Could triclosan questions benefit hand sanitizers?

Articles
May 21, 2010

Could the ubiquity of triclosan lead to an ingredient revamp of the soaps, toothpaste, deodorants and other products that contain the antibacterial chemical? If so, what could replace it, and how would categories and brands be affected?

Could the ubiquity of triclosan lead to an ingredient revamp of the soaps, toothpaste, deodorants and other products that contain the antibacterial chemical? If so, what could replace it, and how would categories and brands be affected?

The Food & Drug Administration (FDA) and the Environmental Protection Agency (EPA) aren't anywhere near such a decision. But "recent scientific studies raise questions about whether triclosan disrupts the body's endocrine system and whether it helps to create bacteria that are resistant to antibiotics," according to a letter from the FDA to Rep. Edward J. Markey (D-MA) obtained by the Washington Post and reported recently.

Such concerns have Markey pushing to restrict the use of triclosan - and he is being heard by an Obama Administration that has been proactive on matters of food safety and public health. This is why F3 believes CPG, retailers and respective trade associations need to weigh in on these discussions. The issue will likely not go away without further scientific scrutiny and possible debate.

Meanwhile, intermittent scares such as the H1N1 virus drive consumers to more cautious hygiene habits, such as the use of hand sanitizers, most of which rely on alcohol rather than triclosan. Therefore, sanitizers could get a further boost from any rise in controversy. Nielsen data for four-week periods between spring and autumn 2009 show significant sales spikes in hand sanitizers when news of H1N1 was prominent in daily headlines.

Each sales spike peaked higher, and each plateau point following the spike was higher too. For example, dollar sales in the four weeks ended May 16, 2009 in U.S. food, drug and mass merchandiser stores (including Walmart) surged 211.7% over the year-earlier period to $27.8 million, and then receded to $10.6 million in the four-week period ended July 11, 2009, reported Nielsen.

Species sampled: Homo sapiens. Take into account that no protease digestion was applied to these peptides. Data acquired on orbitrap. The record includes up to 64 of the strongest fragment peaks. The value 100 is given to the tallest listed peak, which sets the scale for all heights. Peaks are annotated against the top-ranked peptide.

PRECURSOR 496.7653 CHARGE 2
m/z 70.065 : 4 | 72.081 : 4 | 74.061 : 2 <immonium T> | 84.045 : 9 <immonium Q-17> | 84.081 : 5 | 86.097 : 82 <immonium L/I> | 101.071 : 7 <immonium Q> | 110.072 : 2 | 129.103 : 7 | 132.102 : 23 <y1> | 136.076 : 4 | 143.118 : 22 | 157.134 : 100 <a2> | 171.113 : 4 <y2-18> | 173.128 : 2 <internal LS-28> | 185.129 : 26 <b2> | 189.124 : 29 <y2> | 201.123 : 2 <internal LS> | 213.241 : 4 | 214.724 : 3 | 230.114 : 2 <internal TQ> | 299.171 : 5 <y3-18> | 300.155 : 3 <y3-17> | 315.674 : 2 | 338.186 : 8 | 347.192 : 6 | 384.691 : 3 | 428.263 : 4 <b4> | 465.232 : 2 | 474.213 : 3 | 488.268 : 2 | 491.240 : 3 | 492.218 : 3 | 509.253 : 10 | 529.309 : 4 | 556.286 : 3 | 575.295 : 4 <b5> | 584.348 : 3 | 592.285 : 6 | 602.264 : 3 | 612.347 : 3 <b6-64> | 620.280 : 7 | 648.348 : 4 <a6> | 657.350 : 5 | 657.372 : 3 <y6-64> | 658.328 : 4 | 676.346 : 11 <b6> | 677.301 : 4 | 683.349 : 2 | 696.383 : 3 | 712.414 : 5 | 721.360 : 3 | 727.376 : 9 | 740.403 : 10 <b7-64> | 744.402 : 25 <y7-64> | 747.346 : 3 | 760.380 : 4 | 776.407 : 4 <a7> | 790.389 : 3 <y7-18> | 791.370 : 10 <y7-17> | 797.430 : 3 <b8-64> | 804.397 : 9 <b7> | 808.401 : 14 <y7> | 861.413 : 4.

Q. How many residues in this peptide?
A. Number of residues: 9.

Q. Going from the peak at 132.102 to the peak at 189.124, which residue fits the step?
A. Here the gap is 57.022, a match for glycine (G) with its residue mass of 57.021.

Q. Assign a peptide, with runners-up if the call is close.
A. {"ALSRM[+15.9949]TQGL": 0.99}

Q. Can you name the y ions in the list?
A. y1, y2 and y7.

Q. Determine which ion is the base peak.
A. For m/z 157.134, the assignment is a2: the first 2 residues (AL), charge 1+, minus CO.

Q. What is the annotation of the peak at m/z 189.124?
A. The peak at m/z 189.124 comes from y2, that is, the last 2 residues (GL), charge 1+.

The category became even more volatile in the autumn period. Dollar sales surged 232.7% over the year-earlier period to $29.0 million in the four weeks ended October 31, 2009, and then receded more gradually to $12.3 million in the four weeks ended January 23, 2010, the Nielsen data show.

F3 believes consumers bought the hand sanitizers with a sense of urgency to help protect their families because of the portability and control the products give. We doubt much thought was given to the absence of triclosan in most brands, although it's possible the more aware the public becomes of these questions, the greater the benefit to the category.

Hand sanitizer dollar sales soared by 73.6% to $229.9 million during the 52 weeks ended March 20, 2010 on a 61.3% equivalized unit volume rise, the Nielsen data showed. That followed a lackluster prior year during which dollar sales slipped 2.4%.

"We don't have the evidence to suggest [triclosan] is a threat to human health. However, we have to understand better the health effects, and we have to work with other agencies to collect that information and then decide whether or not we need to change how it's regulated," Dr. Douglas Throckmorton, deputy director of FDA's Center for Drug Evaluation and Research, told the Washington Post.